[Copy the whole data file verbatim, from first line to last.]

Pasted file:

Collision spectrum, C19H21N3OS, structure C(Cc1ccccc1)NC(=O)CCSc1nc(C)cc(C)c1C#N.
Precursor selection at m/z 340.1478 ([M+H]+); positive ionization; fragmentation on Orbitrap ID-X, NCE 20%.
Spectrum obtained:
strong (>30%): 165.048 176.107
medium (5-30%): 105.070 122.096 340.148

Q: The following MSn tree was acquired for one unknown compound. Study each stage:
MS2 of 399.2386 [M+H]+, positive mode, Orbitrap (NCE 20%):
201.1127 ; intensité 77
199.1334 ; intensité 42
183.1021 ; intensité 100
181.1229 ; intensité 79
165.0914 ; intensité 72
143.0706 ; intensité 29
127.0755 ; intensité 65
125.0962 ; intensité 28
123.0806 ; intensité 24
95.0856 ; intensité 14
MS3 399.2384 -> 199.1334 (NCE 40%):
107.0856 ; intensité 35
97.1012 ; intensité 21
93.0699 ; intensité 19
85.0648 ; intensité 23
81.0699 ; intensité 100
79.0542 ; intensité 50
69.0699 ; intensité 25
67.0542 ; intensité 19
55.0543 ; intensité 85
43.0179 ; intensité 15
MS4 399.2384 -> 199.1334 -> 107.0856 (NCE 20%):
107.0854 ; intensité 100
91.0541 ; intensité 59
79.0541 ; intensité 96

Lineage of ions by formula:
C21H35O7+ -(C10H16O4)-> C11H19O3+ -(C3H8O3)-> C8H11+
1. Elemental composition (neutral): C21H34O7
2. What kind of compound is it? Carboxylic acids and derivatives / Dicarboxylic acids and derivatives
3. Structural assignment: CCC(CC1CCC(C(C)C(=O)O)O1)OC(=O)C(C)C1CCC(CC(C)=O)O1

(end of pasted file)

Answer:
Collision spectrum, C19H21N3OS, structure C(Cc1ccccc1)NC(=O)CCSc1nc(C)cc(C)c1C#N.
Precursor selection at m/z 340.1478 ([M+H]+); positive ionization; fragmentation on Orbitrap ID-X, NCE 20%.
Spectrum obtained:
strong (>30%): 165.048 176.107
medium (5-30%): 105.070 122.096 340.148

Q: The following MSn tree was acquired for one unknown compound. Study each stage:
MS2 of 399.2386 [M+H]+, positive mode, Orbitrap (NCE 20%):
201.1127 ; intensité 77
199.1334 ; intensité 42
183.1021 ; intensité 100
181.1229 ; intensité 79
165.0914 ; intensité 72
143.0706 ; intensité 29
127.0755 ; intensité 65
125.0962 ; intensité 28
123.0806 ; intensité 24
95.0856 ; intensité 14
MS3 399.2384 -> 199.1334 (NCE 40%):
107.0856 ; intensité 35
97.1012 ; intensité 21
93.0699 ; intensité 19
85.0648 ; intensité 23
81.0699 ; intensité 100
79.0542 ; intensité 50
69.0699 ; intensité 25
67.0542 ; intensité 19
55.0543 ; intensité 85
43.0179 ; intensité 15
MS4 399.2384 -> 199.1334 -> 107.0856 (NCE 20%):
107.0854 ; intensité 100
91.0541 ; intensité 59
79.0541 ; intensité 96

Lineage of ions by formula:
C21H35O7+ -(C10H16O4)-> C11H19O3+ -(C3H8O3)-> C8H11+
1. Elemental composition (neutral): C21H34O7
2. What kind of compound is it? Carboxylic acids and derivatives / Dicarboxylic acids and derivatives
3. Structural assignment: CCC(CC1CCC(C(C)C(=O)O)O1)OC(=O)C(C)C1CCC(CC(C)=O)O1